The credit markets will loosen up and deals will start flowing again by the end of 2009, but not before the private equity industry experiences severe contractions and pain through the holiday season, according to several buyout specialists who spoke at a conference in New York Tuesday.
“It will be the second half of 2009 before we see any meaningful activity in the US,” said Jonathan Colby, managing director with The Carlyle Group.
Colby's sentiments were echoed by panelists Nicole Arnaboldi, chairman of DLJ Merchant Banking Partners; Martin Mannion, managing director of Summit Partners, and Bruce Bowden, Nokia's global head of M&A.
Carlyle is making sure its portfolio companies are preparing to weather the financial storm. “The lean winter favours the strong,” Colby said. “We’re shutting locations, laying off temporary workers. . . the operating perspective has become absolutely critical.”
Arnaboldi said that next year the industry will have “a slow crawl back … it’ll start with smaller deals, it will start in the mid-market”.
“There’s still pain to come,” agreed Martin Mannion, managing director of Summit Partners. “We’re telling our portfolio companies to assume no new revenue growth. Most of our focus is in the mid-market and we’re building our operating management group.”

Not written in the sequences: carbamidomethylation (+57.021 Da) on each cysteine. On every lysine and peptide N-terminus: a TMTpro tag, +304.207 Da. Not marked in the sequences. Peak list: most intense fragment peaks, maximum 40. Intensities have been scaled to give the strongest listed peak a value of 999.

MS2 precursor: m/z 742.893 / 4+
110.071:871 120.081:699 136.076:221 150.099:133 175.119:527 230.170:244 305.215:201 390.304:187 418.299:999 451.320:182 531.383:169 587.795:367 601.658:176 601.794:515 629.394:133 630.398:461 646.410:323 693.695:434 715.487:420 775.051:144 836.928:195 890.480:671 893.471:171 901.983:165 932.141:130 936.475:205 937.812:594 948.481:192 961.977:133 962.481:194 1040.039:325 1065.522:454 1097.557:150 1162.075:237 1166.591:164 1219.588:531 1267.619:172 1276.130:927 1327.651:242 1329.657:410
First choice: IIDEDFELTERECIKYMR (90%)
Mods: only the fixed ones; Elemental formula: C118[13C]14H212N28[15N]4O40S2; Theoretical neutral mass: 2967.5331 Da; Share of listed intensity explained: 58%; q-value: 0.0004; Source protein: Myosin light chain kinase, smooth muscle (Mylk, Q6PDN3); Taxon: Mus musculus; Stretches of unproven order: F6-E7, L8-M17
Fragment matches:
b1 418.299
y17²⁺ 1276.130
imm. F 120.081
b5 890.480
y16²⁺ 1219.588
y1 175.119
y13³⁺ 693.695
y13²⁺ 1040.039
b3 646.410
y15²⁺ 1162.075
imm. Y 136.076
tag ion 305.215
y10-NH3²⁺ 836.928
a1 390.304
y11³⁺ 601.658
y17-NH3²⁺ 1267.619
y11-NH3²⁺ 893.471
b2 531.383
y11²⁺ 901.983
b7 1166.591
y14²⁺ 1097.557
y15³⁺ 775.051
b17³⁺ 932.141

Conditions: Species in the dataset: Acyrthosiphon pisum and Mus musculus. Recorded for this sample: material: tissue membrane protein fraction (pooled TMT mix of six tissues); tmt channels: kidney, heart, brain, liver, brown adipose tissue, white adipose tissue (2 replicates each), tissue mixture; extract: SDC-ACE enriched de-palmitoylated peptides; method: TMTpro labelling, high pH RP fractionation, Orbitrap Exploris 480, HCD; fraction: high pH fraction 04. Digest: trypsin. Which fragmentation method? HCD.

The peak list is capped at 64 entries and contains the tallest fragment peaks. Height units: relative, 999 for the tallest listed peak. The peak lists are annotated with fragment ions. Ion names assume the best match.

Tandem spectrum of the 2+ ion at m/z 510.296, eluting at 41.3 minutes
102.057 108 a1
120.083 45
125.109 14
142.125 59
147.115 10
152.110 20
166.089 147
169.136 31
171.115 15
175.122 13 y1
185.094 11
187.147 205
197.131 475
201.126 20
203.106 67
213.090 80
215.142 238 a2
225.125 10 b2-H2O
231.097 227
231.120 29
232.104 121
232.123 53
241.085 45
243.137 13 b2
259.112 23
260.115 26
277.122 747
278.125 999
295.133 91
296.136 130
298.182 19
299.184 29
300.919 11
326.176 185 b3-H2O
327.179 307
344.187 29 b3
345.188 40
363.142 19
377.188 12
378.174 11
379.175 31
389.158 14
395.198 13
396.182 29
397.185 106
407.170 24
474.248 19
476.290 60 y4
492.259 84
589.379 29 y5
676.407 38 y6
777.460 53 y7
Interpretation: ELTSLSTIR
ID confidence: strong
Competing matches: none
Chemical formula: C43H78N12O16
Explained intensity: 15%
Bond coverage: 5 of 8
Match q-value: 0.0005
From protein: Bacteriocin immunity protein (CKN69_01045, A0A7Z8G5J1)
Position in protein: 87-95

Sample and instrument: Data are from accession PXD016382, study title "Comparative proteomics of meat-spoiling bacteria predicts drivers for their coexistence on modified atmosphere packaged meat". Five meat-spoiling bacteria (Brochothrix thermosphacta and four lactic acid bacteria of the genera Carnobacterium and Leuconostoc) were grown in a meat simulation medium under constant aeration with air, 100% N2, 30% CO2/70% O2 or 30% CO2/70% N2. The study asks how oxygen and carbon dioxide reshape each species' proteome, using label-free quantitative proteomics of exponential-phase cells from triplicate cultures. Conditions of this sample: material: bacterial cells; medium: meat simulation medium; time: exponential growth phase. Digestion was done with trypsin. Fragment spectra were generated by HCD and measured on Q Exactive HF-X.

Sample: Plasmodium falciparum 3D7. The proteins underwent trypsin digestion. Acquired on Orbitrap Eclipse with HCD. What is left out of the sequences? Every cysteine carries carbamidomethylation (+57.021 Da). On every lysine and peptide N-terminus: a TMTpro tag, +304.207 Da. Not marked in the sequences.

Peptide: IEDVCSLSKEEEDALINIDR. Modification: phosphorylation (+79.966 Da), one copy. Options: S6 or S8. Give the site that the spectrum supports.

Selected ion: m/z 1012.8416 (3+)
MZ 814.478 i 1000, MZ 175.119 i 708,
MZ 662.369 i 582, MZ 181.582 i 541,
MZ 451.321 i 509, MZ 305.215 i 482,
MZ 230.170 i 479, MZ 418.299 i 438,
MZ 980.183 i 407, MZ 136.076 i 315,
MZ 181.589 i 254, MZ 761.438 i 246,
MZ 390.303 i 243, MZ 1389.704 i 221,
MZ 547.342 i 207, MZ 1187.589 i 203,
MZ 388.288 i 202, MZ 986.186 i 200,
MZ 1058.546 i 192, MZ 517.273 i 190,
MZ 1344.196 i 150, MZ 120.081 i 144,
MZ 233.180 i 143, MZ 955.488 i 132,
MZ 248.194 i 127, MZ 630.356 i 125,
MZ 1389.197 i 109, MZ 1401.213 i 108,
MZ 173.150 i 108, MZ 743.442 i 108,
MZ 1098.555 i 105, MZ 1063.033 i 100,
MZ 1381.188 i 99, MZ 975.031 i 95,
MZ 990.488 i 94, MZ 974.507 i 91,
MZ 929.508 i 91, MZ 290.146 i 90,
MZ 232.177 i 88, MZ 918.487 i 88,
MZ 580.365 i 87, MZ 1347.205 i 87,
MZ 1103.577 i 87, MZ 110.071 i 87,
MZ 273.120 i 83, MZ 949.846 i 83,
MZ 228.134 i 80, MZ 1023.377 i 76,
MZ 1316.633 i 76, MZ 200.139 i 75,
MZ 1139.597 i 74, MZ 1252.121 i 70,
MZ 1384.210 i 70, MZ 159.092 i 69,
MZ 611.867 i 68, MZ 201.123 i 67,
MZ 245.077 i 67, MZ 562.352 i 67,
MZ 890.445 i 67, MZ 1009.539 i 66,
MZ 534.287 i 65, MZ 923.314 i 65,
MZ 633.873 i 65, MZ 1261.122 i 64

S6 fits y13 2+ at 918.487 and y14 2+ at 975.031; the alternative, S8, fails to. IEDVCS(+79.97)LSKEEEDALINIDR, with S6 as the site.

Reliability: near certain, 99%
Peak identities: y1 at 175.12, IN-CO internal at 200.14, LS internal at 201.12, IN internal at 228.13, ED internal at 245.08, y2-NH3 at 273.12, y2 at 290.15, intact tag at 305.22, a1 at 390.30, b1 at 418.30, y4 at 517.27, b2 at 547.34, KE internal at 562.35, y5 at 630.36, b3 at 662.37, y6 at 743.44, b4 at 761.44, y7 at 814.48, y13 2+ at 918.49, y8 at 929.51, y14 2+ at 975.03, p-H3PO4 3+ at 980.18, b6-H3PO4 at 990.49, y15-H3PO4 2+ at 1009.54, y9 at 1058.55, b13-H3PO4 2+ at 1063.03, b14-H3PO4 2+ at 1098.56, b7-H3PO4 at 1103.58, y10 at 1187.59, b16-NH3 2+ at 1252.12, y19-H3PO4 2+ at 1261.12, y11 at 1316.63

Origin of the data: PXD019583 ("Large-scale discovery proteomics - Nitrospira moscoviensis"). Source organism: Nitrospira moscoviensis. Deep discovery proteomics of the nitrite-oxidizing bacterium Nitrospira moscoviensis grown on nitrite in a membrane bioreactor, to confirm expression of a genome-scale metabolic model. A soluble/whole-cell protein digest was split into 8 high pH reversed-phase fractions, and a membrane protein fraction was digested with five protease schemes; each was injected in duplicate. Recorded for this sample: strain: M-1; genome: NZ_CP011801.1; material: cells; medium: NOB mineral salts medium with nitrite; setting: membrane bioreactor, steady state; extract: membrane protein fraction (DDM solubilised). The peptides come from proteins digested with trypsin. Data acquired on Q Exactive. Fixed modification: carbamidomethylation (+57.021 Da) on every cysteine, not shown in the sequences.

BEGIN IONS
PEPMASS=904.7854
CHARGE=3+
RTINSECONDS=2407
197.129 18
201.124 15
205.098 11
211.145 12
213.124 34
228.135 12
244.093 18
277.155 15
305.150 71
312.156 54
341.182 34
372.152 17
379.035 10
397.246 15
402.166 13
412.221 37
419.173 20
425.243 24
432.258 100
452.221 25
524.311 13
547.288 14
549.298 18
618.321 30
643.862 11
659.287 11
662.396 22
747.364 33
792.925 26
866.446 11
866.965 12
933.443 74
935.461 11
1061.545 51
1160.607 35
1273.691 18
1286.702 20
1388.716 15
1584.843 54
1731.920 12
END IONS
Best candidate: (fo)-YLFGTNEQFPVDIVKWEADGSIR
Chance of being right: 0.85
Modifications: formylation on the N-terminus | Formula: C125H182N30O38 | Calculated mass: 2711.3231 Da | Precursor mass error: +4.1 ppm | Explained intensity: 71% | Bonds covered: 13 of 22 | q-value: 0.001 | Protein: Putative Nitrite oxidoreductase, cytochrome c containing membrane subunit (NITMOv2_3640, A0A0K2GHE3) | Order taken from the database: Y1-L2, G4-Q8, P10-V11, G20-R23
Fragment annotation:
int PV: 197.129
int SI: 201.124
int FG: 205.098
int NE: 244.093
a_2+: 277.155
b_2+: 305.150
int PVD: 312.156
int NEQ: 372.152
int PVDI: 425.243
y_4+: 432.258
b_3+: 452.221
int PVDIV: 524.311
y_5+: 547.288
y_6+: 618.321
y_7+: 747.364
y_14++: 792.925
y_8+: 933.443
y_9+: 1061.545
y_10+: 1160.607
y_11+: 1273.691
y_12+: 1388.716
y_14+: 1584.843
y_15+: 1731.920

Mannion said he expects shrinkage in the industry as smaller private equity firms that aren’t able to raise new funds disappear.
Despite the turbulence, Mannion and Arnaboldi said they expect some great acquisitions opportunities amid the troubled markets.
“We’re still putting money to work in the BRIC countries,” Colby said. Arnaboldi added: “There’s still enormous consumer demand in play in countries like China and India.”
The current environment also has Credit Suisse’s secondary fund busier than ever, she said. “At discounts of 35 percent, there’s not many who are selling. But some [limited partners] have to sell.”
Carlyle recently closed a €530 million European technology fund. DLJ closed its most recent fund on $2.1 billion in 2006, focusing on investments using $20 million to $200 million of equity capital. Boston-based Summit closed two funds in April – a $1 billion Europe private equity fund and an $825 million subordinated debt fund.